This is not the same Jake Gyllenhaal.
This is no longer the cute boy with the perfect hair and dreamy lips. This is no longer the frontrunner for that next big blockbuster, or the dude you have to consider for your upcoming superhero franchise. This is a Jake Gyllenhaal who is now embracing the unexpected, tackling roles that require a lot more than big muscles and a tone physique. A Jake Gyllenhaal who's seeking out close, passionate relationships with filmmakers who like to experiment and push boundaries. Filmmakers who offer an experience versus a performance. Filmmakers like Prisoners director Denis Villenueve.
Gyllenhaal and Villenueve's working relationship began on a very personal and experimental film called Enemy, which premiered at this year's Toronto International Film Festival. The close bond they formed on that movie helped fuel Gyllenhaal's approach in Prisoners, where he stars as the heroically wounded and detached Detective Loki. He's a character we don't know much about at all, but Gyllenhaal brilliantly plays him as a guy who's both zeroed in on the task at hand and at the same time only minutes away from completely unraveling.
In both Enemy and Prisoners, we see a more grown-up Jake Gyllenhaal -- a guy who's primed to enter the awards conversation, and one who proves he still has a lot more to accomplish in his career. It's almost fitting, then, that our recent conversation kicked off with a little chat about our unconventional Bar Mitzvah parties.
Movies.com: You know, one thing we have in common is that we both had unconventional Bar Mitzvah parties.
Jake Gyllenhaal: [Laughs] Is that the only thing we have in common?
Movies.com: No way, but it’s one of the things. I read yours was held in a homeless shelter, and I found that really interesting. I’m curious to know why.
Gyllenhaal: So am I! [Laughs] What my mother says is that she practiced this secular humanism, and she wanted her kids to have a perspective on the world and be able to feel like the idea of giving was as important as the moment that you were celebrating. So yeah, my parents on my 13th birthday – along with a party; we still had a typical party as well – we all spent the day at a homeless shelter. Why, what was yours?
Movies.com: I grew up in New York and it was always my dream as a young kid to visit California and Hollywood, so in lieu of an actual party, my parents and I road-tripped California.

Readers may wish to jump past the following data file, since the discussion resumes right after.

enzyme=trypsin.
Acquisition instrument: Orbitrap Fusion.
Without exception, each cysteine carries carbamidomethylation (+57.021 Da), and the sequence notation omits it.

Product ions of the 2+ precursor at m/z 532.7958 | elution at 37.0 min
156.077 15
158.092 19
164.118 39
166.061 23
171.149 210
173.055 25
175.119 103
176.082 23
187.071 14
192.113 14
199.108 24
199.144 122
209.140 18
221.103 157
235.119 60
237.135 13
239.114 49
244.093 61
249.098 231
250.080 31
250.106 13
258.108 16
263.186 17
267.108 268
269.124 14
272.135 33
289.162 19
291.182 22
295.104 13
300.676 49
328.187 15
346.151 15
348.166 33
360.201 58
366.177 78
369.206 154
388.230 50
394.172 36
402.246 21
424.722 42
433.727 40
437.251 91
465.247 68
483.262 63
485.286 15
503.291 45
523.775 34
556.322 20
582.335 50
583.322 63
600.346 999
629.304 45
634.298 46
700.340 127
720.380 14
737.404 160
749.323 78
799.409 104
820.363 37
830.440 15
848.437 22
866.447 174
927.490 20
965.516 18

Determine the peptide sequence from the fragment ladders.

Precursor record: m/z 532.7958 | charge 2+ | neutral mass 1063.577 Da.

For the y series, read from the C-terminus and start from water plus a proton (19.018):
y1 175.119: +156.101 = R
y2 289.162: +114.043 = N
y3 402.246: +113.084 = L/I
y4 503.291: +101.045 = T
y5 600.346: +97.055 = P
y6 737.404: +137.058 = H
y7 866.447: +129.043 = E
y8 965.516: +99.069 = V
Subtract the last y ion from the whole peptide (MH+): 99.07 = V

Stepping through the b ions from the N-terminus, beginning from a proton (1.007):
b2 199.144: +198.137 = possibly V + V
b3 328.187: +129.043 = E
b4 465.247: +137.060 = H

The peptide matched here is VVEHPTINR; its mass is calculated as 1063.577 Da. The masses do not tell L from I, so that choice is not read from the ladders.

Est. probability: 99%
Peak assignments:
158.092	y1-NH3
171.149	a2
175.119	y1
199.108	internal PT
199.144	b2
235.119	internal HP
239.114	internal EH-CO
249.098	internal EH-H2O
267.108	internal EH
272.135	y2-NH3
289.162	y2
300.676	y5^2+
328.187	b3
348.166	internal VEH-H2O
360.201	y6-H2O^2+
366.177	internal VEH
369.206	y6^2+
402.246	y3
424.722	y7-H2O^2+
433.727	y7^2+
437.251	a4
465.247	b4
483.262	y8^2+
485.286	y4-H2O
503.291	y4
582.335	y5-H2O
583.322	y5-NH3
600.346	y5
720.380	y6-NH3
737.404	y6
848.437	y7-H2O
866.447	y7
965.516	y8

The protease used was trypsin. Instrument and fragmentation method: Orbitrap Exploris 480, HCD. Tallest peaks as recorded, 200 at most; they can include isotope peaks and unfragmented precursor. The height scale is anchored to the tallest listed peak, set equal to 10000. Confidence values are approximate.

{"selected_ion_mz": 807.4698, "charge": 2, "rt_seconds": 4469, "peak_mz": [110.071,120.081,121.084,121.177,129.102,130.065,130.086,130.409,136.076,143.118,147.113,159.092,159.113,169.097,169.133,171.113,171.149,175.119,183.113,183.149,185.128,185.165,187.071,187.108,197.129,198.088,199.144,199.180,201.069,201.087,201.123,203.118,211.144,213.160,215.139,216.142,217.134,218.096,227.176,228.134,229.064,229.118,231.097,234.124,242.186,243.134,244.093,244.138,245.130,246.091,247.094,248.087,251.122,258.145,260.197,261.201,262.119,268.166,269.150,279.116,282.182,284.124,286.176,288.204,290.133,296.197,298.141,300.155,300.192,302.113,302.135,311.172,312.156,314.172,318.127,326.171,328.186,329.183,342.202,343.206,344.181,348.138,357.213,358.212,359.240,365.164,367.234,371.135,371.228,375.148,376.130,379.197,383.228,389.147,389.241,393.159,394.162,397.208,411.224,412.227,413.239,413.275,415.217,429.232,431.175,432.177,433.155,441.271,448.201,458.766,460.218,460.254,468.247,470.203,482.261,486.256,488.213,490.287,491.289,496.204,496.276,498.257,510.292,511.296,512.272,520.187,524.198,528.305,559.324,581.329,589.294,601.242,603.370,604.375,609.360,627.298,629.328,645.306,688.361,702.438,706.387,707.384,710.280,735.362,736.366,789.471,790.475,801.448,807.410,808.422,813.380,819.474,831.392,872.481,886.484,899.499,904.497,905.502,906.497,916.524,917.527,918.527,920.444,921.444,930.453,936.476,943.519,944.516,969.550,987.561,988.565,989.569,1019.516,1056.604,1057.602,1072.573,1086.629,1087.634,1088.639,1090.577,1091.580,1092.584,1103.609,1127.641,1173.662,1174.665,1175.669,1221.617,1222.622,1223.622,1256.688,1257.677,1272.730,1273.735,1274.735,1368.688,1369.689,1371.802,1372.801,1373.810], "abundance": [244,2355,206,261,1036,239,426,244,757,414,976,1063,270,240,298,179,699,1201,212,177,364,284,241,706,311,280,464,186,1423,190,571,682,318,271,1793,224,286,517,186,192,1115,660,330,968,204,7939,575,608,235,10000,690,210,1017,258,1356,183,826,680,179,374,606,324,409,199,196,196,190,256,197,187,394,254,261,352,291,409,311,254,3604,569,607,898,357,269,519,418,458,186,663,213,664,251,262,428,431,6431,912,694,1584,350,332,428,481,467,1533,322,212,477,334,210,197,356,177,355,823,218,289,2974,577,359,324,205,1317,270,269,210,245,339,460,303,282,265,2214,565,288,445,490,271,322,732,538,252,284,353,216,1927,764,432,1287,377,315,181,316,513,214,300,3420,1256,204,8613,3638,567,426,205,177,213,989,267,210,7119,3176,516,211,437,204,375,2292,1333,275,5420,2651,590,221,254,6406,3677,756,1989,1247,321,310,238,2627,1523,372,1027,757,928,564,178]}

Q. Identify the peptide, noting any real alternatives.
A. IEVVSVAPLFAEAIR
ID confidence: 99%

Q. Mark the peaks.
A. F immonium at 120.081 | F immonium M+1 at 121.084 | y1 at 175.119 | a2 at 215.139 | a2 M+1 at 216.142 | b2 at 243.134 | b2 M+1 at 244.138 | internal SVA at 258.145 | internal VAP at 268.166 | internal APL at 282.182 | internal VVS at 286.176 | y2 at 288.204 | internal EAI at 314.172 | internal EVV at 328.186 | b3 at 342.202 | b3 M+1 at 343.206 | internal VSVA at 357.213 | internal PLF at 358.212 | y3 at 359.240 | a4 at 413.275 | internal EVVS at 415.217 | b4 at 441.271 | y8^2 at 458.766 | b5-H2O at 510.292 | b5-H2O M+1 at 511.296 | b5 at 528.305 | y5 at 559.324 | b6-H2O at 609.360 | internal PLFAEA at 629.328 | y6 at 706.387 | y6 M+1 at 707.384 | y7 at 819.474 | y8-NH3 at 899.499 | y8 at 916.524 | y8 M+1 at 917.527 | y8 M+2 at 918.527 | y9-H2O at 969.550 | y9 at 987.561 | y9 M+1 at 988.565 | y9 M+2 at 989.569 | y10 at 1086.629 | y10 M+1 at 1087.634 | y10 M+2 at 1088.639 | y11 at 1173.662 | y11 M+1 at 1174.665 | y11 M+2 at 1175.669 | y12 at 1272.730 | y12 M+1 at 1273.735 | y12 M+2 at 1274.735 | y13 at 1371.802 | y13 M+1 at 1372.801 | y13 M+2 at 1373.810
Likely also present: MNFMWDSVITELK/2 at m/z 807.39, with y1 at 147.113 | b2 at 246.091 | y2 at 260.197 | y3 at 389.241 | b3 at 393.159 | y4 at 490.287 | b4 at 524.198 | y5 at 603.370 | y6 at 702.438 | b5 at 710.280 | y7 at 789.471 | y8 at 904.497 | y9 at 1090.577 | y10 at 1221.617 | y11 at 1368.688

Gyllenhaal: No s**t! That’s so great!
Movies.com: Well it sounds better than it was. I was 13, and ordering room service and watching Back to the Future II in a hotel room was a lot more fun than sitting in a car with my parents.
Gyllenhaal: [Claps hands] Haha, that’s amazing! Really, I love it.
Movies.com: You seem like such a relaxed guy, and yet everyone we talk to says you’re really intense. Are you an intense dude, or are we confusing you with the roles you play?
Gyllenhaal: Obviously it’s not something for me to say. I couldn’t tell you that. But I am focused when I work on something, and I think my tendency of late has been to move towards darker material.
Movies.com: Why is that? Do you get a rush from this type of material?
Gyllenhaal: I just seem to understand them a bit more. I’m someone who wants to know the truth of a situation, whatever it is. Like it’s hard for me to be in a context like this and not want to have an exchange. That’s what I like in a scene. Sometimes it’s hard to find material that allows for more of that exploration; allows for you to explore all different types of feelings. I have an instinct when I read something, and I like to share that with the person making the film to see if they are into those ideas, and that’s what I did with Prisoners. This role could've gone a number of different ways, but I had this idea that I shared with Denis Villeneuve, who I was working with at the time [on Enemy] and he was into it. He likes to explore that sort of darker, unconscious world. That’s why we love working with each other, because we’re not afraid of going to those places. In fact, we revel in them. I don’t know if that’s intense, or intensity, but we’re definitely not interested in skimming the surface.
Movies.com: Your character in Prisoners, Detective Loki--we know very little about him. So coming into this role, did you create an entire backstory or was one given to you? How much more did you know about him versus how much the audience knows?
Gyllenhaal: I know a lot about him. There were a few clues that Aaron Guzikowski had written into the script, like there’s a line about having spent time in a boys home and there were about two or three clues as to who he was. He was alone in a Chinese restaurant at the beginning of the movie – those types of things. From there Denis and I just started to work. Denis had always told me about this idea for the movie – this theme he wanted between institution and the individual. Hugh Jackman's character represented the individual and my character represented the institution, and that thematically he wanted my character to have been worked by the institutions into the position that he’s in.
My interpretation of that is that if he had been in a boys' detention center or boys' home, maybe he went through the juvenile detention system. And during that time maybe he did some things that allowed him to understand the criminal mind. We went through that story and we wrote it ourselves. From there we just gave little clues. The tattoos he has, he covers. Maybe he’s ashamed of those things. He’s looking for truth in other people, but he’s ashamed of his own truth. I could show those tats to someone to show that they couldn’t f**k with me, and then other times when I needed to bring out another type of truth in someone, I would hide them. Things like that, all over the place. But yeah, there was a long backstory that both Denis and I know. Things we like to share and things we’ll always keep to ourselves.